Special purpose cameras in 3 Kerala cities for women’s safety

Keltron will implement project to be partly funded by the Jawaharlal Nehru National Urban Renewal Mission and Kerala Sustainable Urban Development Project

Updated - May 26, 2016 07:56 am IST

Published - January 06, 2014 12:34 am IST - Thiruvananthapuram

The State police will install high resolution infrared camera systems in Thiruvananthapuram, Kochi, and Kozhikode cities to ensure the safety of the travelling public, chiefly women, in badly lit urban localities after dark.

The Keltron will implement the project, to be partly funded by the Jawaharlal Nehru National Urban Renewal Mission (JNNURM) and the Kerala Sustainable Urban Development Project (KSUDP).

The “special purpose” cameras will have motion sensors and enhanced night vision capabilities. They will augment the existing camera surveillance network of the State police. It will be monitored from central police control rooms in the three metro cities, S.P. Gopakumar, project manager, Keltron, said. In the capital, the new camera system, in its initial phase, will cover East Fort, Attakulangara, Manacaud, Thampanoor, Ayurveda College, Statue, LMS, PMG, Pattom, Kesavadasapuram, Ulloor and Medical College localities.

The Medical College campus, which is frequented by patients and their helpers, including women, during all hours will be brought entirely under surveillance camera cover.

A senior police official said the new camera system would help instil a sense of security among commuters and daunt petty criminals.

The majority of cases relating to harassment of women in public places were registered under the head “outraging the modesty of women”. According to the State police, as many as 3,735 “molestation” cases were registered in 2012. The figure till August 2013 was 2,963. However, only a fraction of such offences were often reported to the police.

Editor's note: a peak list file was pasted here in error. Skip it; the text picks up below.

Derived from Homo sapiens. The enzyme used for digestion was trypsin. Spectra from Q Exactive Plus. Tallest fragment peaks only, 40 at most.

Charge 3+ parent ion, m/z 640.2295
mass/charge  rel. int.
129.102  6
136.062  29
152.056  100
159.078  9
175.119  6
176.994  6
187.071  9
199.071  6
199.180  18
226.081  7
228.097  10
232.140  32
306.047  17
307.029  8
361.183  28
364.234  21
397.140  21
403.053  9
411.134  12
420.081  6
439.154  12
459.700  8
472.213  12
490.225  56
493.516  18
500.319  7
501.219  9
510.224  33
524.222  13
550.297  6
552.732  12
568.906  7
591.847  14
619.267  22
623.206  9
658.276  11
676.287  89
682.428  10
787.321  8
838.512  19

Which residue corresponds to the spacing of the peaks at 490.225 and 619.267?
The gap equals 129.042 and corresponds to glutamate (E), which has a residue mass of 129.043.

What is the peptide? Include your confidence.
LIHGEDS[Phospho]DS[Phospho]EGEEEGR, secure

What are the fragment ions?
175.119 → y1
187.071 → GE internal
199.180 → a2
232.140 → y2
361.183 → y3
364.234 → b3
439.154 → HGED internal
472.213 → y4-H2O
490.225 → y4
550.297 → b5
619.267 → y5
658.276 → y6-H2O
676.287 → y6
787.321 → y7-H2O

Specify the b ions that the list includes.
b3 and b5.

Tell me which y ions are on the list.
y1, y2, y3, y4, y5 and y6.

According to Sakhi, a resource centre for women, 98 per cent of women commuters the organisation had interviewed last year had identified sexual harassment in public transport buses, bus stops, and roadsides as the main safety problem.

As many as 51 per cent feared potential chain-snatchers (mostly helmeted youth travelling on motorbikes). Verbal abuse was the most common form of sexual harassment (80 per cent), followed by physical harassment (60 per cent), stalking (26 per cent), and exhibitionism (21 per cent).

The survey also revealed that only 7 per cent of the victims sought police intervention and it was mostly witnesses who informed the law-enforcement. It also noted that 77 per cent of women were loath to approach the police. As many as 38 per cent of the respondents felt approaching the police was ‘too tedious’.

The fallout was that women felt insecure when they accessed a wide range of municipal facilities, including parks, public toilets, bus stops and market places.

State Police Chief K.S. Balasubramanian is heading the project.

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